Conserve Wildlife Blog

2016: A Good Year For NJ Bald Eagles

January 13th, 2017

216 Young Produced from 150 active nests.

Larissa Smith & Ben Wurst: Conserve Wildlife Foundation of NJ

The Conserve Wildlife Foundation of NJ in partnership with the NJ Endangered and Nongame Species Program has released the 2016 NJ Bald Eagle Project Report and the new and improved Eagle Tracking Maps. In 2016, 172 eagle nests were monitored during the nesting season. Of these nests 150 were active (with eggs) and 22 were territorial or housekeeping pairs. A record high of 216 young were fledged. The success of the NJ Eagle Project is due to the dedicated Eagle Project Volunteers who monitor and help to protect nests throughout NJ.

2016 Report Highlights
  • One hundred-seventy two nest sites were monitored in 2016, up from 161 in 2015.
  • Fifteen new eagle pairs were found this season, twelve in the south and three in central NJ.
  • One hundred-fifty pairs were known active (meaning they laid eggs), the same number as 2015.
  • One hundred thirty-two nests (88%) were known to be successful in producing 216 young, for a productivity rate of 1.44 young per known-outcome active nest, which is above the required range of 0.9-1.1 young per nest for population maintenance.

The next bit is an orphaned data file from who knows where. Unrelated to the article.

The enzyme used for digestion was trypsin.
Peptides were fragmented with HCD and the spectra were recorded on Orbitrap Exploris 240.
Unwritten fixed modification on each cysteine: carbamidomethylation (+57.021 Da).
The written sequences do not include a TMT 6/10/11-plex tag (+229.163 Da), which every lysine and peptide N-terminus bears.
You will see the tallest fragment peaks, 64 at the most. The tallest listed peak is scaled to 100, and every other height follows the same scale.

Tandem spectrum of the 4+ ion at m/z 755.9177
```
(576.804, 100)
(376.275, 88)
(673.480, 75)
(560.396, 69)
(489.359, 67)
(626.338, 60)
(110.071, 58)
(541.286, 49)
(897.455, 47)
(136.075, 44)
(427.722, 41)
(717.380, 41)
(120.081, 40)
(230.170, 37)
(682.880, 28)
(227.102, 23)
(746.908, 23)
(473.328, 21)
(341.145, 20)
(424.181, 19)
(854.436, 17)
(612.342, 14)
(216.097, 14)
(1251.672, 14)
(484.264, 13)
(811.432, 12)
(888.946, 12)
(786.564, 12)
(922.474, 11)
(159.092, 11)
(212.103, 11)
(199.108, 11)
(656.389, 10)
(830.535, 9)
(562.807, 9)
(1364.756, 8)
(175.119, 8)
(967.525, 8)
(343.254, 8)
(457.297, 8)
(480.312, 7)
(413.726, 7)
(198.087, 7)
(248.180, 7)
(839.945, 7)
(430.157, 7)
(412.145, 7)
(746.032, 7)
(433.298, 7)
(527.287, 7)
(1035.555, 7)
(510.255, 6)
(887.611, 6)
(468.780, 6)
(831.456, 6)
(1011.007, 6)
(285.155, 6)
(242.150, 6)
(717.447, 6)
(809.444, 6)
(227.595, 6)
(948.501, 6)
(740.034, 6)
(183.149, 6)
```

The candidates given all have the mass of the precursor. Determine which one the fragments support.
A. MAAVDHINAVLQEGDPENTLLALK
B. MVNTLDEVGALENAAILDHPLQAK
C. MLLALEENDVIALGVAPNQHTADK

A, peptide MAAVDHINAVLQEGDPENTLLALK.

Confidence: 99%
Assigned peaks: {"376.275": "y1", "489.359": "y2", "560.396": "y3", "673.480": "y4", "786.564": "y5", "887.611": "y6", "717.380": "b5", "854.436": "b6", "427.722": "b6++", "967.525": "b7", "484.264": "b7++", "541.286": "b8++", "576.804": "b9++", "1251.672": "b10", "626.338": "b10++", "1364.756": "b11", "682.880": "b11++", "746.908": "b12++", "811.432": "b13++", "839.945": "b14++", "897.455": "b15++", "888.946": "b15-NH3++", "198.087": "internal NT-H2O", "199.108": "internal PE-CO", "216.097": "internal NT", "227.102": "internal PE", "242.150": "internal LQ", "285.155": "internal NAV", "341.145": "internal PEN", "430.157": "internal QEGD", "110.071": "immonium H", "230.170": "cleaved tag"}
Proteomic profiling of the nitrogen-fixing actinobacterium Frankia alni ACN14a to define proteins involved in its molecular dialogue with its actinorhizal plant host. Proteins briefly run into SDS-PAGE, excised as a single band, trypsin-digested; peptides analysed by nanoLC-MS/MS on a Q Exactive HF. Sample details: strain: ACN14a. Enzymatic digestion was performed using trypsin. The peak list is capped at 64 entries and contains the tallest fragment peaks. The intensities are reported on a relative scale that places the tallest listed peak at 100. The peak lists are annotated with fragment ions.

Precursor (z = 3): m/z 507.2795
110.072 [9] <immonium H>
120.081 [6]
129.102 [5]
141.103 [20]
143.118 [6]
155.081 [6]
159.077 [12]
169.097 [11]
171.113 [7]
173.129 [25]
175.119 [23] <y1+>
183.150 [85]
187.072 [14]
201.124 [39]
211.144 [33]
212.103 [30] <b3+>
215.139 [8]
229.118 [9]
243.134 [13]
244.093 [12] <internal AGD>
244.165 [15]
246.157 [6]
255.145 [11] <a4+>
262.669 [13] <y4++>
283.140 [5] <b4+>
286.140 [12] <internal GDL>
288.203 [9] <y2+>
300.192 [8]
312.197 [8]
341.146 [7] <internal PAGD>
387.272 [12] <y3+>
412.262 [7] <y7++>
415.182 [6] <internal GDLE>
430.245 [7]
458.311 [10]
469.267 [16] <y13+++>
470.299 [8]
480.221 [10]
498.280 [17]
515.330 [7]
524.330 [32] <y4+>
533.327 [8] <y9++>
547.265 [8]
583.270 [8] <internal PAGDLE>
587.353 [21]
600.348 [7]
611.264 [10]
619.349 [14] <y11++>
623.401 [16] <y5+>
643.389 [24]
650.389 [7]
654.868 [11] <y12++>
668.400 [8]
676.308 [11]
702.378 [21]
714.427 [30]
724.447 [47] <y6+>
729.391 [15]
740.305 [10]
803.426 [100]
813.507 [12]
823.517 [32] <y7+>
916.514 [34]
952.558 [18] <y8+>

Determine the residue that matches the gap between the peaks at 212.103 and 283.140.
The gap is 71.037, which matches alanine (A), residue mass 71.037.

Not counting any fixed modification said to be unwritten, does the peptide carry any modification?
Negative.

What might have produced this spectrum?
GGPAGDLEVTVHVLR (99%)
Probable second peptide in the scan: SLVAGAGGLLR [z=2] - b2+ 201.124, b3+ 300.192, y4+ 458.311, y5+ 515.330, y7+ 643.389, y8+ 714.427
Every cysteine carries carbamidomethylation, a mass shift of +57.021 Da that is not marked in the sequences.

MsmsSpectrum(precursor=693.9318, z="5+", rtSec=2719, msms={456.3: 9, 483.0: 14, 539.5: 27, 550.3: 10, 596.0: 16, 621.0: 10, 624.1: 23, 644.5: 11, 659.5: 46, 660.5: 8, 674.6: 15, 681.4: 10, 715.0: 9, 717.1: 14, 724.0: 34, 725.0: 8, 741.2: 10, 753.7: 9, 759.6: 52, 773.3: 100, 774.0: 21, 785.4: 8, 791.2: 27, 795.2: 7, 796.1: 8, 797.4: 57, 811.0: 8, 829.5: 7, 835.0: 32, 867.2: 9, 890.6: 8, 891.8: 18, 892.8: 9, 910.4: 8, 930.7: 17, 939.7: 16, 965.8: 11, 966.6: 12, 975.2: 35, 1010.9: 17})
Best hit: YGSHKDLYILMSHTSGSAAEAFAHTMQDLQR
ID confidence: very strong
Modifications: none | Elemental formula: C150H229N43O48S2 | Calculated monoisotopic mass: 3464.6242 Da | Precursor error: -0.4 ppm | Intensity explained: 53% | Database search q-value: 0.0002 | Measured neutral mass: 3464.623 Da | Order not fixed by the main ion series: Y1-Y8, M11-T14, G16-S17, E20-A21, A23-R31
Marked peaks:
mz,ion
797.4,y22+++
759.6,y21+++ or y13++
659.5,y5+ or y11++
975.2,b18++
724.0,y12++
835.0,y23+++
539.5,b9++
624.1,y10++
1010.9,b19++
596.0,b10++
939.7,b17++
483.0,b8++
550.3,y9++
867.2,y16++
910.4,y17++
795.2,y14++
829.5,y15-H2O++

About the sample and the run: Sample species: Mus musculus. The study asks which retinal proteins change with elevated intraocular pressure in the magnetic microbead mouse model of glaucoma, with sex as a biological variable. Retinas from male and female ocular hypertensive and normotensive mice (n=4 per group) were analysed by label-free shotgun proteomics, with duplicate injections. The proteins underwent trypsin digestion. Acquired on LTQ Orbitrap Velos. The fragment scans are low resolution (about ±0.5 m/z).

• Twenty (12%) nests failed to fledge young.
  • The Delaware Bay region remained the state’s eagle stronghold, with 47% of all nests located in Cumberland and Salem counties and the bay side of Cape May County.
Tracking New Jersey’s Eagles

Dr. Erica Miller holds a juvenile eagle after a GPS transmitter was attached. Photo by Kathy Clark/ENSP

Since 2011 CWF and the ENSP have been attaching GPS transmitters to young eagles to follow their movements. The data collected from these transmitters are allowing us to learn more about the life cycle of juvenile bald eagles and how they interact with our human dominated landscape. Most importantly, the data is helping biologists to identify and protect communal roost sites. These sites play a significant role in the life cycle of non-breeding, sub-adult eagles. They are protected under a “disturb” clause of the federal Bald and Golden Eagle Protection Act (16 U.S.C. 668-668c). With the data we’ve collected we are beginning to identify and map these sites so that they can be protected.

Please visit our website to view the updated tracking map, which allows users to more clearly view the movements of the four eagles that we’ve tracked (no more multicolored spaghetti all over the map!). This project was funded in part by the American Eagle Foundation, we are extremely grateful for all their support.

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